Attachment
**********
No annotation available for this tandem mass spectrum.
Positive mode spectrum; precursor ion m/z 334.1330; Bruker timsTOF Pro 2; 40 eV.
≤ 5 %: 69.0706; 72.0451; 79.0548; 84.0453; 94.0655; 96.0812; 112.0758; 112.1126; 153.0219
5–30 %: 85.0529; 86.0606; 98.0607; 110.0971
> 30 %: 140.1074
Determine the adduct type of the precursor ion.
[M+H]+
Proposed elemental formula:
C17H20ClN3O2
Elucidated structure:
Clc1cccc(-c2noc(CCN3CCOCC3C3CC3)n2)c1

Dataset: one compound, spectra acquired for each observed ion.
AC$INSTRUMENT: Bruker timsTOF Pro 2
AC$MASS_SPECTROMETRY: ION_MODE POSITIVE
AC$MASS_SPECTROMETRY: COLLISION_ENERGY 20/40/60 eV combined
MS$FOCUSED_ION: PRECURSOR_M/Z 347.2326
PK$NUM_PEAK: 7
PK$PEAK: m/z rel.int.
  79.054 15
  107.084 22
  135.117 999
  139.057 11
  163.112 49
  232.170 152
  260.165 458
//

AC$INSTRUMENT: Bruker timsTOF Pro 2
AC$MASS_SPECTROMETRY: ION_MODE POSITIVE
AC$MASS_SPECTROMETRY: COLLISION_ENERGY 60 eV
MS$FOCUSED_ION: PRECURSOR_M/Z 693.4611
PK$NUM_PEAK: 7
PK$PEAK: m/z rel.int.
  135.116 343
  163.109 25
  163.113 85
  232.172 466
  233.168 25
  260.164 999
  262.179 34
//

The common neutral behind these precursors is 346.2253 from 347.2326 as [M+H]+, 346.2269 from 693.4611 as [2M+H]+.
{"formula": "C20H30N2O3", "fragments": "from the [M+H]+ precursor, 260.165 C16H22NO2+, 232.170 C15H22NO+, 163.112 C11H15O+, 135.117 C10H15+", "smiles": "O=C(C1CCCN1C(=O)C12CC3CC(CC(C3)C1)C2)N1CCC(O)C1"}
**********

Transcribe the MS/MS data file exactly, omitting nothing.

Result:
No annotation available for this tandem mass spectrum.
Positive mode spectrum; precursor ion m/z 334.1330; Bruker timsTOF Pro 2; 40 eV.
≤ 5 %: 69.0706; 72.0451; 79.0548; 84.0453; 94.0655; 96.0812; 112.0758; 112.1126; 153.0219
5–30 %: 85.0529; 86.0606; 98.0607; 110.0971
> 30 %: 140.1074
Determine the adduct type of the precursor ion.
[M+H]+
Proposed elemental formula:
C17H20ClN3O2
Elucidated structure:
Clc1cccc(-c2noc(CCN3CCOCC3C3CC3)n2)c1

Dataset: one compound, spectra acquired for each observed ion.
AC$INSTRUMENT: Bruker timsTOF Pro 2
AC$MASS_SPECTROMETRY: ION_MODE POSITIVE
AC$MASS_SPECTROMETRY: COLLISION_ENERGY 20/40/60 eV combined
MS$FOCUSED_ION: PRECURSOR_M/Z 347.2326
PK$NUM_PEAK: 7
PK$PEAK: m/z rel.int.
  79.054 15
  107.084 22
  135.117 999
  139.057 11
  163.112 49
  232.170 152
  260.165 458
//

AC$INSTRUMENT: Bruker timsTOF Pro 2
AC$MASS_SPECTROMETRY: ION_MODE POSITIVE
AC$MASS_SPECTROMETRY: COLLISION_ENERGY 60 eV
MS$FOCUSED_ION: PRECURSOR_M/Z 693.4611
PK$NUM_PEAK: 7
PK$PEAK: m/z rel.int.
  135.116 343
  163.109 25
  163.113 85
  232.172 466
  233.168 25
  260.164 999
  262.179 34
//

The common neutral behind these precursors is 346.2253 from 347.2326 as [M+H]+, 346.2269 from 693.4611 as [2M+H]+.
{"formula": "C20H30N2O3", "fragments": "from the [M+H]+ precursor, 260.165 C16H22NO2+, 232.170 C15H22NO+, 163.112 C11H15O+, 135.117 C10H15+", "smiles": "O=C(C1CCCN1C(=O)C12CC3CC(CC(C3)C1)C2)N1CCC(O)C1"}